Sample XML String
Below is an example of what a typical xml string for the Import method might resemble. This xml file describes the placement of three new objects onto an existing page, and the deletion of an object already contained on that page.
<Position x=”72″ y=”72″/>
<Position x=”72″ y=”72″/>
<Position x=”72″ y=”432″/>
<html><body><p>Sample text here.</p></body></html>
The following example demonstrates a basic implementation of the OneNote import functionality. The code displays a dialog that enables the user to select an xml file, and then passes the contents of that xml file as an argument for the Import method. This example assumes the xml file conforms to the OneNote data import schema. This example also assumes the project contains a reference to the OneNote 1.0 Type Library.
Dim strFileName As String
Dim XmlFileStream As StreamReader
Dim strImportXml As String
Dim objOneNote As OneNote.CSimpleImporterClass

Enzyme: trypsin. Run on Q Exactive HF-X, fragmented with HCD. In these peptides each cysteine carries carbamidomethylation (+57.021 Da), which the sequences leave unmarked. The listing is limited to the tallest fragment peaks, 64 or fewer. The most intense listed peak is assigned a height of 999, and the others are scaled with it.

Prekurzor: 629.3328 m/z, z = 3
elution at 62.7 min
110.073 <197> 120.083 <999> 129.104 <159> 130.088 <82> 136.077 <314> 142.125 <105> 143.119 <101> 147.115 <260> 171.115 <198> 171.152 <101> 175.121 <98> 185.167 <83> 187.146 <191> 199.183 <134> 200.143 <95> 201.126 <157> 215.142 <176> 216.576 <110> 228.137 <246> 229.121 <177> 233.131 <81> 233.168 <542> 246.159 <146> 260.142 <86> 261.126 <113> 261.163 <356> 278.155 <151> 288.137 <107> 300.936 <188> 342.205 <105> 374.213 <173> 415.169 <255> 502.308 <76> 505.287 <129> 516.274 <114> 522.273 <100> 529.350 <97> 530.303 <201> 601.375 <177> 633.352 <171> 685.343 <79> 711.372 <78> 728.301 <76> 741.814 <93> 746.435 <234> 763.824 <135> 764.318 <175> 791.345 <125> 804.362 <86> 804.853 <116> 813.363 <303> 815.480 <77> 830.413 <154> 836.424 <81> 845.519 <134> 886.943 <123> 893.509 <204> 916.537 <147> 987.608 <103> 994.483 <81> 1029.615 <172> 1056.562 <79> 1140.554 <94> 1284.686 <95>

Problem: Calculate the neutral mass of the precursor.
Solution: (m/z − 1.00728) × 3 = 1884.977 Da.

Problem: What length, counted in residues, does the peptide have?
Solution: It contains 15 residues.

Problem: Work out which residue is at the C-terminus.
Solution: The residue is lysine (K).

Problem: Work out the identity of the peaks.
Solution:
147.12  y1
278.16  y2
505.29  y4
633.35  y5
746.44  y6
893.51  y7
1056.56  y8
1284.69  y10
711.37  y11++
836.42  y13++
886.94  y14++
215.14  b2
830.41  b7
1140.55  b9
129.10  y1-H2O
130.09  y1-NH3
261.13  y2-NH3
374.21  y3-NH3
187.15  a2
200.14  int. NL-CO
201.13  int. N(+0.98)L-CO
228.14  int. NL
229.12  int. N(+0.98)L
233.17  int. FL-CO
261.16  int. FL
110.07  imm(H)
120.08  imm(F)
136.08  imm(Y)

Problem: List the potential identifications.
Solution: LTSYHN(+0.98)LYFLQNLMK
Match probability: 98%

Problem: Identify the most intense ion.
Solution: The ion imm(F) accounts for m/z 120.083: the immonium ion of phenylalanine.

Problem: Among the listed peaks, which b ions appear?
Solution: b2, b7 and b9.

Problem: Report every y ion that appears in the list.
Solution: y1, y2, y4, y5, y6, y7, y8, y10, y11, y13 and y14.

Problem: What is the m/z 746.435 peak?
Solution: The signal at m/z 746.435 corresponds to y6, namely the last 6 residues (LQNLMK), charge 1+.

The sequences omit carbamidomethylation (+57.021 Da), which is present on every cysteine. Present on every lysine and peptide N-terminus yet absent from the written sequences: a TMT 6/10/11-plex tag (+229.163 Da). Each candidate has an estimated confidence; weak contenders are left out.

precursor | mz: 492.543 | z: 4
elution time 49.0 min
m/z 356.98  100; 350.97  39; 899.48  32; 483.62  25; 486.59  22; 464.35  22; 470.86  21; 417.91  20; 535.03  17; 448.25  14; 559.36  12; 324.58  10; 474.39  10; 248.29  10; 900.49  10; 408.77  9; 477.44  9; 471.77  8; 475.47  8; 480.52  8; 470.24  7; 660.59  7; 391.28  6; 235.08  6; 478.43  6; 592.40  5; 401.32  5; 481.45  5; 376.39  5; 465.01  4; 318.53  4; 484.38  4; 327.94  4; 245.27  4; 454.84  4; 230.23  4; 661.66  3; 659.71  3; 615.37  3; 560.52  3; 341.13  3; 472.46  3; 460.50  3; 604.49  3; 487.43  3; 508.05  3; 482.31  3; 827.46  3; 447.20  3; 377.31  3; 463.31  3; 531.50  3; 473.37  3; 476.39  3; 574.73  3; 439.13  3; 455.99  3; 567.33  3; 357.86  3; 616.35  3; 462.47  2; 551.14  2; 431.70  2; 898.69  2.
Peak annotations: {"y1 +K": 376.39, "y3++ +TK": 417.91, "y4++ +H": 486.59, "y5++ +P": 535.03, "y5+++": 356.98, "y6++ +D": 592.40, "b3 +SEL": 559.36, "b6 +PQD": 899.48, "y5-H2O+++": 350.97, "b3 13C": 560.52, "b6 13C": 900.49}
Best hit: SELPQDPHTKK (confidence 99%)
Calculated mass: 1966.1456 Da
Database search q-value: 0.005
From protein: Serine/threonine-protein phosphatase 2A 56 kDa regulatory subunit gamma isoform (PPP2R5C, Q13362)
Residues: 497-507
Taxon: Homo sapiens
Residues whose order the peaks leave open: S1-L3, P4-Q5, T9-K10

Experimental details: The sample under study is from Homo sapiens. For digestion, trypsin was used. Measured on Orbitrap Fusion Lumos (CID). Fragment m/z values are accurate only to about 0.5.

OpenFileDialog1.Filter = “XML files (*.XML)|*.XML|Text files (*.TXT)|*.TXT”
strFileName = OpenFileDialog1.FileName()
objOneNote = New OneNote.CSimpleImporterClass
XmlFileStream = New StreamReader(strFileName)
strImportXml = XmlFileStream.ReadToEnd
For the sake of simplicity, so as to highlight how the Import method is implemented, this example assumes that an XML file has already been created to use as the string for the Import method. In most cases, however, the application that calls the Import method will first create the XML string itself. For more information on creating XML using the
In addition, most applications will need to create and assign GUIDs to the pages and objects they create. Use the NewGuid method to create a new GUID, and the ToString method to get the string representation of the value of GUID, which the XML string requires. For more information, see GUID Structure in the .NET Framework Class Library.